… is from page 61 of the second (2006) edition of Cento Veljanovski’s primer, The Economics of Law :
At the core of economics is the assumption that individuals act purposively to select those alternatives in those quantities which maximise their welfare as perceived by them. It is this assumption which gives economics its explanatory power – the ability to anticipate better than other approaches the consequences of changes in the conditions of choice.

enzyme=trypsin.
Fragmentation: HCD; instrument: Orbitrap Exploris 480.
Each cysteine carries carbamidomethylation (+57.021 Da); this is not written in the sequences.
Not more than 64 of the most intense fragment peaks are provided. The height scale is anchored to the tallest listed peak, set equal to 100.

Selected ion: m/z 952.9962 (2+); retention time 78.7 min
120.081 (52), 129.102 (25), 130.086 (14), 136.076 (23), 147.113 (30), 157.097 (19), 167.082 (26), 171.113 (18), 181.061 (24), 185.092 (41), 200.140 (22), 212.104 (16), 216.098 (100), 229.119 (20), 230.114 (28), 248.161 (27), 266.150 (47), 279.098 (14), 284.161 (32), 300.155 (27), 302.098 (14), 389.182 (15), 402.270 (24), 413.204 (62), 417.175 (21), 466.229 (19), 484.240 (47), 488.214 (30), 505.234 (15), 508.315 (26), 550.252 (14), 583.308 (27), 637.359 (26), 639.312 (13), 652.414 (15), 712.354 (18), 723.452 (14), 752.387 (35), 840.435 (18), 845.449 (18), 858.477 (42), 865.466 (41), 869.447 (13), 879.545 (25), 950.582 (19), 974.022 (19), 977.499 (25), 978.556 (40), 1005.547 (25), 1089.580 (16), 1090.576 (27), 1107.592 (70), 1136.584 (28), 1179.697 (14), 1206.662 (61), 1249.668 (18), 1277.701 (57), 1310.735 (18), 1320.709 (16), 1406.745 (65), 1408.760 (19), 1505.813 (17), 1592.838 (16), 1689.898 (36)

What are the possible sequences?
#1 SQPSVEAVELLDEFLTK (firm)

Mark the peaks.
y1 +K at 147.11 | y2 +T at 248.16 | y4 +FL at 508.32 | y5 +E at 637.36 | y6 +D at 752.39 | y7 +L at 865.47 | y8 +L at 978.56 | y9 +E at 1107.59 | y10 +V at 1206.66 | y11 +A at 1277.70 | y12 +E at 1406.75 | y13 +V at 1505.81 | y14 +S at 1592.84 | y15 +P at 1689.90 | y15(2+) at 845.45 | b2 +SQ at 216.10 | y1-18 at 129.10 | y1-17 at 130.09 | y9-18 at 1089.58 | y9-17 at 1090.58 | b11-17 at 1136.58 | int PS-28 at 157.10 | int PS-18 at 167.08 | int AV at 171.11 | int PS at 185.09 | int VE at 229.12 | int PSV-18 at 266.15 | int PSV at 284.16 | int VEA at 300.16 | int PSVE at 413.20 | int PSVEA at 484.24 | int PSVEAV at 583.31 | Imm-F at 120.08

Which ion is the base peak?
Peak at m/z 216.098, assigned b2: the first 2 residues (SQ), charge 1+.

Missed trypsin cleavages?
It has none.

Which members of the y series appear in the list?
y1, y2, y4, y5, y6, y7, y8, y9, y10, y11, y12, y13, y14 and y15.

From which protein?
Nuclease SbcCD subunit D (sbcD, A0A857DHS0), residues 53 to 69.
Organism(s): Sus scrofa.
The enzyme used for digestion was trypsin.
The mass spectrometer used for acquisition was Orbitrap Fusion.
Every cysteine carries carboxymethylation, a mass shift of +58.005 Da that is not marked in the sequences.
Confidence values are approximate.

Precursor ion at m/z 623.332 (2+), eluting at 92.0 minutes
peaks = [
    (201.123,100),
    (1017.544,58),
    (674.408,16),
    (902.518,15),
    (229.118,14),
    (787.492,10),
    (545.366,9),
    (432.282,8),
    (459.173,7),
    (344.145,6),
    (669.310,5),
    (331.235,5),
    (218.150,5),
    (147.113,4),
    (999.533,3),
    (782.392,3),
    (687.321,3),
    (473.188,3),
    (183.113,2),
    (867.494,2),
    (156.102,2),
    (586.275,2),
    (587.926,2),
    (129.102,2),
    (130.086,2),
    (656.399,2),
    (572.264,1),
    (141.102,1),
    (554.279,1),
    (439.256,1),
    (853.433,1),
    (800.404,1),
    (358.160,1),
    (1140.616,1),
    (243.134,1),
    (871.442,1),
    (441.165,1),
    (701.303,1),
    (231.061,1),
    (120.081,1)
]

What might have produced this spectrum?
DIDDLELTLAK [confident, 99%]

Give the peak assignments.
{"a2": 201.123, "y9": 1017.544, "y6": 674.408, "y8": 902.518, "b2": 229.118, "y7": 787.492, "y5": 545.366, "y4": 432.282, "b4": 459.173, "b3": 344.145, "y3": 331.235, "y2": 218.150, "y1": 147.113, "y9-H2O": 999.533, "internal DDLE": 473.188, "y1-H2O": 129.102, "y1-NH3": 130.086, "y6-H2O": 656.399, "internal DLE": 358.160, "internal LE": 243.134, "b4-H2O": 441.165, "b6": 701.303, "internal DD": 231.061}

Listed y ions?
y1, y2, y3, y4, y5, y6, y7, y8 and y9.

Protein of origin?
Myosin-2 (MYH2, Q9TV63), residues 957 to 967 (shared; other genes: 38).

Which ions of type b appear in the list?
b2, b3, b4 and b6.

Those who treat every instance of increasing or decreasing costs – for example, every instance of a hike in the minimum wage or a fall in the price of beef – as posing an empirical question of whether or not such changes in cost result in a reduction in the quantity of labor demanded or an increase in the quantity of beef demanded, understand neither the nature of science in general nor of economics in particular. Such people would sacrifice genuine scientific inquiry and knowledge upon the altar of naive empiricism – an altar impressive only to people who haven’t thought deeply about the nature of knowledge and of how knowledge is increased and improved.